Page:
Charles Dickens’ David Copperfield tells the story of a man who was abused as a child, and his efforts to live a comfortable and normal life.  In Jane Eyre, the heroine Jane Eyre, attributes her nervousness to her aunt, who unjustly forced Eyre into the horrible Red Room, a room where Eyre thought the ghost of her dead uncle stayed.  Oliver Twist describes the struggle of a poor orphan who tries to rise above the level of his criminal companions.  The classics show that the problems of today are not new, and that a person can still be happy despite his circumstances.  

The classics also reveal the ideas that have long been the foundation of American government.  The writings of Plato and Aristotle are the foundation of many of these ideas.  The writings of John Locke are considered by some to be the main influence on American government, however, with the removal of the classics from American schools, few know what Locke believed.  Understanding our own culture is necessary.  If we do not understand our own culture, how can we understand other cultures?

The classics also preserve traditional values that have survived for hundreds of years.  Todd Gitlin, in “The Liberal Arts in an Age of Info-Glut” wrote: “Faculty members in the liberal arts need to say, ‘We don’t want to add to your  information glut, we want to offer some ground from which to perceive the rest of what you will see. Amid the weightless fluff of a culture of obsolescence, here is Jane Austen on psychological complication, Balzac on the pecuniary squeeze. Here is Dostoevsky wrestling with God, Melville with nothingness, Douglass with slavery.  Here is Rembrandt religious inwardness, Mozart’s exuberance, Beethoven’s longing.  In a culture of chaff, here is the wheat.’ “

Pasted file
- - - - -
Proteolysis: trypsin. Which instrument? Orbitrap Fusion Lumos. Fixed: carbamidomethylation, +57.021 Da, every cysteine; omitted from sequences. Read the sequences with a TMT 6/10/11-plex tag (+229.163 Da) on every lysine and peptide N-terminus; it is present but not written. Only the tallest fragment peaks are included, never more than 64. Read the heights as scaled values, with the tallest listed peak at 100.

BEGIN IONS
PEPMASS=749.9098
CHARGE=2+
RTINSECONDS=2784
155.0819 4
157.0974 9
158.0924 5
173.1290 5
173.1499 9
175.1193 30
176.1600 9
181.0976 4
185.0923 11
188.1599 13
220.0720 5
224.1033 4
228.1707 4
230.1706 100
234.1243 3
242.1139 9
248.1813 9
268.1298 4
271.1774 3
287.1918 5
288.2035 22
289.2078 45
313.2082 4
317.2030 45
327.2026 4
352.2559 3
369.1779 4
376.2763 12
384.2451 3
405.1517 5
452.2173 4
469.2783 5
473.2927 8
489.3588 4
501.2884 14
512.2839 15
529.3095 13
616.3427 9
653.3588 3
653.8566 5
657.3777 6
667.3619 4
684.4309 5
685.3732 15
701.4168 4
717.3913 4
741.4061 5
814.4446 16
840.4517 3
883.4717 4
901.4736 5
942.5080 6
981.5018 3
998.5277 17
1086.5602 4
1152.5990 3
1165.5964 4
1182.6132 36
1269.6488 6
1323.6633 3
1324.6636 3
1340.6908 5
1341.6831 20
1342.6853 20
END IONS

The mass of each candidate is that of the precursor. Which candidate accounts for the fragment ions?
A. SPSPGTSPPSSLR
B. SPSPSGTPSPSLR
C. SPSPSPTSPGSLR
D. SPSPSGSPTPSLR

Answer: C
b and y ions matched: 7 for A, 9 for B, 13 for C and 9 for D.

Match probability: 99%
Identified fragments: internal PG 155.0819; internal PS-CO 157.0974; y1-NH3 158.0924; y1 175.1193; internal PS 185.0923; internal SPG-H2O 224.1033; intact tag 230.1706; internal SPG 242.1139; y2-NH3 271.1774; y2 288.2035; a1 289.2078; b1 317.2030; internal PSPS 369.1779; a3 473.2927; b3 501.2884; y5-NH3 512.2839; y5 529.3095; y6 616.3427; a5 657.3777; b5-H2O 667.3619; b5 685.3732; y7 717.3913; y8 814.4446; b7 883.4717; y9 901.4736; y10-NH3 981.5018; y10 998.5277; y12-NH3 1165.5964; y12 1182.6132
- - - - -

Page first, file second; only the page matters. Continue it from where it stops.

In other words, in today’s culture, we need to study ideas and principals that have endured for centuries.  In today’s culture, everything is transient.  We follow whatever is popular, and not what has withstood the test of time.  Once we understand the ideas that have lasted for centuries, then we can call ourselves educated.  These ideas are the deciding factor between a person who went to school and a person who is truly educated.

Once we have read Walden, we realize that there is a world outside that of the cosmopolitan city.  Once we have read Jane Eyre, we realize that patience can bring about unexpected results.  Once we have read a classic, a book that has survived for centuries, we realize so many things that we have never thought of before.  Each new idea opens our eyes, each new idea gives us a new perspective on life.

Today, we live in a culture of great technological advancement. We invented the computer, and thus made information more accessible.  We have found cures to some forms of cancer.  We are healthier, we live longer, yet, we are becoming intellectually fat.  Many contemporary writers, especially fiction writers, are merely appealing to our desire for wealth, prestige, and power.  The classics create a longing in us, a longing for a different world, a better world.